When the waste was appropriately collected and segregated, the tubs containing the pathological waste are picked-up in special covered vans. The reason of that to transport them to the hospital’s waste management counterparts, who will then decontaminate the waste using one of the following methods:

  • Autoclaving – uses steam at high temperatures to penetrate through the waste material and kill all the micro-organisms existed in the waste.
  • Incineration Technology – employs combustion of waste via thermal energy, converting the waste into inert material and gases.
  • Microwave Irradiation – generates high frequency waves. They cause the particles within the waste material to vibrate, generating heat from within, killing all pathogens.
  • Plasma Pyrolysis – an environmentally friendly process that changes waste into reusable byproducts through the intense heat generated by the plasma.

The waste can also be disposed of in landfills along with other regular solid waste. Nowadays healthcare facilities are also employing Waste Management Committees. They set policies and procedures to be followed and monitored to ensure proper medical waste disposal as well as compliance with legal policies.


3 Ways To Save On Medical Waste Removal

Part of managing medical waste is managing a budget, and while the services you’re paying for may seem clear-cut. There are some costly missteps that could lead to over payment by way of fines. These surprise items are not something one can prepare for in a yearly budget. If you want to save on medical waste removal, here are some simple steps to take.

Isolate Your Waste!

Segregate medical waste and use properly marked containers is not only good practice. It is safe and economical so that you can choose how and when, not to mention whom removes the waste for you. It’s important to note that not all medical waste can be packaged together. It is imperative to separate waste into containers for OSHA compliance.  Failing to do so can cause fines and surcharges.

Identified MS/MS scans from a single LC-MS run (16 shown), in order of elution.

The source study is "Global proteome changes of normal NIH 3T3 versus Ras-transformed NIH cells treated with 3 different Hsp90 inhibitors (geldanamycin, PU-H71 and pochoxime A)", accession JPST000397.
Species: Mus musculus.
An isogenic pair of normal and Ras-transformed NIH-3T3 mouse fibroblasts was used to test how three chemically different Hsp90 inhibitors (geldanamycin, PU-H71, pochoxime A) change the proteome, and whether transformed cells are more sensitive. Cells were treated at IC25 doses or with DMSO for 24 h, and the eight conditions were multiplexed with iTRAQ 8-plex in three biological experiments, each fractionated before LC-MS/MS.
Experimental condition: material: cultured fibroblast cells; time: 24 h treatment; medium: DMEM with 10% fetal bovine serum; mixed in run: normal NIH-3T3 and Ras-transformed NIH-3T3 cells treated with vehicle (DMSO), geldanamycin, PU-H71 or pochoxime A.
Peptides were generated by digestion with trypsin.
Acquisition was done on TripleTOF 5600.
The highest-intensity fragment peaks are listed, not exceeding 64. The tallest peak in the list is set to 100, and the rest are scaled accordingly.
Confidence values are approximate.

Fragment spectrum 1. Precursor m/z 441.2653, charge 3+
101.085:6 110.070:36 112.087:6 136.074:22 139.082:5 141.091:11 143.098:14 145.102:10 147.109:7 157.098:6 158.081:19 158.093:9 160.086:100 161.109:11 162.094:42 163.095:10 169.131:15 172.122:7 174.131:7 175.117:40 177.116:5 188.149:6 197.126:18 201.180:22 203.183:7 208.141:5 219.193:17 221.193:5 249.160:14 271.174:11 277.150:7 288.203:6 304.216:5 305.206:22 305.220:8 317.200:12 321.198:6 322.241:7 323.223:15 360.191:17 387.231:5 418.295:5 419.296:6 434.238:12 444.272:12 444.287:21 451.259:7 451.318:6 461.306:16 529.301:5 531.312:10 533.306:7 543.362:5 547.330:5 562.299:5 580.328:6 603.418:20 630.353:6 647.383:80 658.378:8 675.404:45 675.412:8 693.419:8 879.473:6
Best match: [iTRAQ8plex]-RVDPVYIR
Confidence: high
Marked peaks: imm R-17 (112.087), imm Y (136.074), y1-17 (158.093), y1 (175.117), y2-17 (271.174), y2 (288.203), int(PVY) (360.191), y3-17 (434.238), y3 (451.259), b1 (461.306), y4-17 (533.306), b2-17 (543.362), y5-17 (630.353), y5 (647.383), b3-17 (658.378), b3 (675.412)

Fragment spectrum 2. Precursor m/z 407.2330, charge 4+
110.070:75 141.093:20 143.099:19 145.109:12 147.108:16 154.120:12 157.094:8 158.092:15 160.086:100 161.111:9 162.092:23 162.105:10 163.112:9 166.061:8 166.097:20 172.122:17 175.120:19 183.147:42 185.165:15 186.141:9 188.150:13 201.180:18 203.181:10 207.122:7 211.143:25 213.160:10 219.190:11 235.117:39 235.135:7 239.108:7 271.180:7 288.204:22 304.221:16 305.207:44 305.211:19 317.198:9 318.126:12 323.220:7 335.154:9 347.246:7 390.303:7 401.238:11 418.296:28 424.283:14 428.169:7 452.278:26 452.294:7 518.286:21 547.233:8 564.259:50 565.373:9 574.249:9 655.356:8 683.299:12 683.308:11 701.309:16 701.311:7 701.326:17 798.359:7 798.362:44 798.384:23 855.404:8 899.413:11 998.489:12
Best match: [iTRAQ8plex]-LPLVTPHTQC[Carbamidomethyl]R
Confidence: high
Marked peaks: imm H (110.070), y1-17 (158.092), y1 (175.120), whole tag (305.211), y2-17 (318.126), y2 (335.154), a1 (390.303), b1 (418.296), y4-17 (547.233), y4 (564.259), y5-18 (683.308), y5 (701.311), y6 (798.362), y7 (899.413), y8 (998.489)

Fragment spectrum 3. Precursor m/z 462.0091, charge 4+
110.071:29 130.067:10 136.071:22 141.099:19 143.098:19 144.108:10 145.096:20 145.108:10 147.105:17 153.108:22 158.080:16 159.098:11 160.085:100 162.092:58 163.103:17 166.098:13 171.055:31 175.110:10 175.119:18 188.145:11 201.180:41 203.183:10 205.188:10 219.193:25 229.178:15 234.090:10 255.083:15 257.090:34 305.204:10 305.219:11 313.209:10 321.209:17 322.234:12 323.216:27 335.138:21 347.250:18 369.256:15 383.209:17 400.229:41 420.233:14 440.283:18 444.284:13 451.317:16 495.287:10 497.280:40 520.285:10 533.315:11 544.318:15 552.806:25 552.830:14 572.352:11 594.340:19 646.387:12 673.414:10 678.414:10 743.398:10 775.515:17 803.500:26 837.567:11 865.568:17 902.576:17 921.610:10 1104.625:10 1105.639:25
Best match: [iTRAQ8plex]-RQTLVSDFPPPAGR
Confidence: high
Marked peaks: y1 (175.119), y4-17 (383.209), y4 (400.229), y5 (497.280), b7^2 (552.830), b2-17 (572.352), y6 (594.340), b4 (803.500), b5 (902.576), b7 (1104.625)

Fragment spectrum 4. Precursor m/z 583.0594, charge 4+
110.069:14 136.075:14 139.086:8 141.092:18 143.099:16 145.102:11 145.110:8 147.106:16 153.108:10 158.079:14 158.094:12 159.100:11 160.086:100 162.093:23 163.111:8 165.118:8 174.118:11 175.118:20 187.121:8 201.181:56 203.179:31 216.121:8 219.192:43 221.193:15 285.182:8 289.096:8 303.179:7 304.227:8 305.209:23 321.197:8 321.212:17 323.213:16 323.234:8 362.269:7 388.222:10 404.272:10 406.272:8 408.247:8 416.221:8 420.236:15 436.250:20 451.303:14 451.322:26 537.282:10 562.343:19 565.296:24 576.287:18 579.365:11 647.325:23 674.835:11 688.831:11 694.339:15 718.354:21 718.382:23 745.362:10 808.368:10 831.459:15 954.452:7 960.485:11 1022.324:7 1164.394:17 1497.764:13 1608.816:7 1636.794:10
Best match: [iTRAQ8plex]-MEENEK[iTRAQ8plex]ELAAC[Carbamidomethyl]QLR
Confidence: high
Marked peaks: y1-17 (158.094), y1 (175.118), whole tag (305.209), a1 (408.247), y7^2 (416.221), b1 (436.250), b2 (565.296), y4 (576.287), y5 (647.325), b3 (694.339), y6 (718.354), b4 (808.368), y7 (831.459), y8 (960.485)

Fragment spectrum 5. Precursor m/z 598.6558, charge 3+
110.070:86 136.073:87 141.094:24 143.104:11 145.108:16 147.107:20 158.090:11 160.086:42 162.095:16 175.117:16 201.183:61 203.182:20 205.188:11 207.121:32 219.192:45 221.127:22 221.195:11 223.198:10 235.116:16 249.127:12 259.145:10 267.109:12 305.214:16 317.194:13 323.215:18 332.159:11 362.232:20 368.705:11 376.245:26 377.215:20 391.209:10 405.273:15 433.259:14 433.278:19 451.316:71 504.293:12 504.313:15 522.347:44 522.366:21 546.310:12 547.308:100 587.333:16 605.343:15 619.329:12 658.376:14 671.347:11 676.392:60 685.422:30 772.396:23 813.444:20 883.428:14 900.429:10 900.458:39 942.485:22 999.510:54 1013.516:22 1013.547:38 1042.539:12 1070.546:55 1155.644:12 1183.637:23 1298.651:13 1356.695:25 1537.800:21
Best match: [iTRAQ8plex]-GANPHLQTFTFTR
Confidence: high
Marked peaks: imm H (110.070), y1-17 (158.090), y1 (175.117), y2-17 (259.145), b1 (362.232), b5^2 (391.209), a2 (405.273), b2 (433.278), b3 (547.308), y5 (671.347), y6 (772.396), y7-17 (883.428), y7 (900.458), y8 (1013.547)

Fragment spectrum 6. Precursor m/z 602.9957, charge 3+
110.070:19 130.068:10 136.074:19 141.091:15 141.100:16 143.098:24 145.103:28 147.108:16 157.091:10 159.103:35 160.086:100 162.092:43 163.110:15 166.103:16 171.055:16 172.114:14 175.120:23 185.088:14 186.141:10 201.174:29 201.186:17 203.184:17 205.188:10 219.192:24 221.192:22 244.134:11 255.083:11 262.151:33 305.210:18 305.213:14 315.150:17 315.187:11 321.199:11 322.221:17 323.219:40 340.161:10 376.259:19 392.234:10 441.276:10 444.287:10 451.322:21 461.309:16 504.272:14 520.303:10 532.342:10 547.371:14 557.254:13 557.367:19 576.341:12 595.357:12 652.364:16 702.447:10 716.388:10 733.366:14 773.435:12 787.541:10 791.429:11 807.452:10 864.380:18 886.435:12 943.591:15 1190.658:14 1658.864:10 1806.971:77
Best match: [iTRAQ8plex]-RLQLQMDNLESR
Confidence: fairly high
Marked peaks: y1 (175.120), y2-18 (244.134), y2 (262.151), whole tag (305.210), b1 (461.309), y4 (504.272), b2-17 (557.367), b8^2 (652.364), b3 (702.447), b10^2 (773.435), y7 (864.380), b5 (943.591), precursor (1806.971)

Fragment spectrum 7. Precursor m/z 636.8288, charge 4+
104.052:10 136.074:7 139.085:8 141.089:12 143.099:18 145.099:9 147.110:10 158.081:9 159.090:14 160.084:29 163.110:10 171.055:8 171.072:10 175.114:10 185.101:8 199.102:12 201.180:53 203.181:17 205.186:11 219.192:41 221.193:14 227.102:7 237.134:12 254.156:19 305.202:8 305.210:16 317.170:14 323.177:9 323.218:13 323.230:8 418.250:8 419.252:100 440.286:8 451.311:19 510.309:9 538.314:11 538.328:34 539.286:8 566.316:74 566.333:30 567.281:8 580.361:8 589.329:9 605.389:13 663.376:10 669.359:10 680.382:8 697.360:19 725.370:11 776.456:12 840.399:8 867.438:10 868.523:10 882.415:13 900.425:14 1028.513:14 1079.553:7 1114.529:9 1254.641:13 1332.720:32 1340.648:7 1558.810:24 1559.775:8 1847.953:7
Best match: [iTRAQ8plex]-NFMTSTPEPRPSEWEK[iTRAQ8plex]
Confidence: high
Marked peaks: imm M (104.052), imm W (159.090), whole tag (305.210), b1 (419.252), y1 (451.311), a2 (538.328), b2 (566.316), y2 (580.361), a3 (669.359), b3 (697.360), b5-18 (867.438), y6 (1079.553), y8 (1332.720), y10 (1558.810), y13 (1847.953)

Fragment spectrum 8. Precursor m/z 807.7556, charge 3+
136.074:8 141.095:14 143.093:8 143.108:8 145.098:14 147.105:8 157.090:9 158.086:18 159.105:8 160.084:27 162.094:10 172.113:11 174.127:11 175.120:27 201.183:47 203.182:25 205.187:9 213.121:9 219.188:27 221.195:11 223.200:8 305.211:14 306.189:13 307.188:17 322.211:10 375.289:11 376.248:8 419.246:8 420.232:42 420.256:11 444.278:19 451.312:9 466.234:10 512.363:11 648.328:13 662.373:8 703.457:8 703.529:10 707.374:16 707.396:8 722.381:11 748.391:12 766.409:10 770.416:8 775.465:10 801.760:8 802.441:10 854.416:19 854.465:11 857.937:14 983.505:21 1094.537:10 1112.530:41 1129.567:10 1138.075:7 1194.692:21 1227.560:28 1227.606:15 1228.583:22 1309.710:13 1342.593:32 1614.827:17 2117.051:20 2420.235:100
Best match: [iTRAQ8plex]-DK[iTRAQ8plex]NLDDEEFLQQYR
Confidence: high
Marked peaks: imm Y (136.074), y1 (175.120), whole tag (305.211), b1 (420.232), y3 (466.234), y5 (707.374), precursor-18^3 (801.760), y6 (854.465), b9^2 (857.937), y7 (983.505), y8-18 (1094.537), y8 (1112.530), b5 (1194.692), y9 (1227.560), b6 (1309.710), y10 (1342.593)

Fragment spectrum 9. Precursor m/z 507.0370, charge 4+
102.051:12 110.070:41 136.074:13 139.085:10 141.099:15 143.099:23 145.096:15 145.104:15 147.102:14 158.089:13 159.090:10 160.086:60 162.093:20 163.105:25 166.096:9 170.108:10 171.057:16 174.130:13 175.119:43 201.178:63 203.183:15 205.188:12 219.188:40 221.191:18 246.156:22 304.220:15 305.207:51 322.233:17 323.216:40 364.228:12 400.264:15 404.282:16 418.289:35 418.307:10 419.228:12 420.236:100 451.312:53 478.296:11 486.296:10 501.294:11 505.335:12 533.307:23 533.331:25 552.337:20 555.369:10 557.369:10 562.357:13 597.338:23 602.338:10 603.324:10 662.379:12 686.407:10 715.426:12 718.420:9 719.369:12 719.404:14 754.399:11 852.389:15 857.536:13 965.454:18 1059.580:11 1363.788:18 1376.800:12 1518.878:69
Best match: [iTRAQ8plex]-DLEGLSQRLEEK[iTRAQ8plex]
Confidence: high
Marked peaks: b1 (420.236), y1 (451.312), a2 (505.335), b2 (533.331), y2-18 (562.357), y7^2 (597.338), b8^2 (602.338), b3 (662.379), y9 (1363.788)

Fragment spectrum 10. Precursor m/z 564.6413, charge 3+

How’s Your Medical Waste Frequency And Volume?

Think about investing in larger waste storage containers to lengthen time between pick ups. Everyday pickups mean transport costs. It’s better to precisely forecast your medical waste volume instead of disposing of waste too regularly.

Pay For What You Need Only

You are a smaller medical practice or a tattoo parlor that requires less frequent visits. You are probably overpaying for a monthly service contract. For smaller volume, consider call-only service so that you’re only paying for what you actually essential.

Look For Hidden Fees

Always read the fine print. Some medical waste removal organizations tack on hidden surcharges. We prides itself on transparent, straight-forward pricing with no hidden fees.

We offer a variety of services that fit your needs and budget so that there are no surprise charges or fines assessed to your business.

Just contact us and let us help you find your medical waste removal solution right now.

Sharps Containers

Sharps Containers Aren’t Just For Needles. What Else Goes In Sharps Container?

Perhaps you saw the practitioner drop the needle into a sharps container if you had blood drawn or received a vaccination at a healthcare facility. These containers are crucial for infection prevention. They are rigid, puncture-proof, and have lids that seal securely to prevent the contents from spilling out. However sharps containers aren’t just for needles. “Sharps” is the medical definition for any sharp-pointed object that can cut or puncture the skin.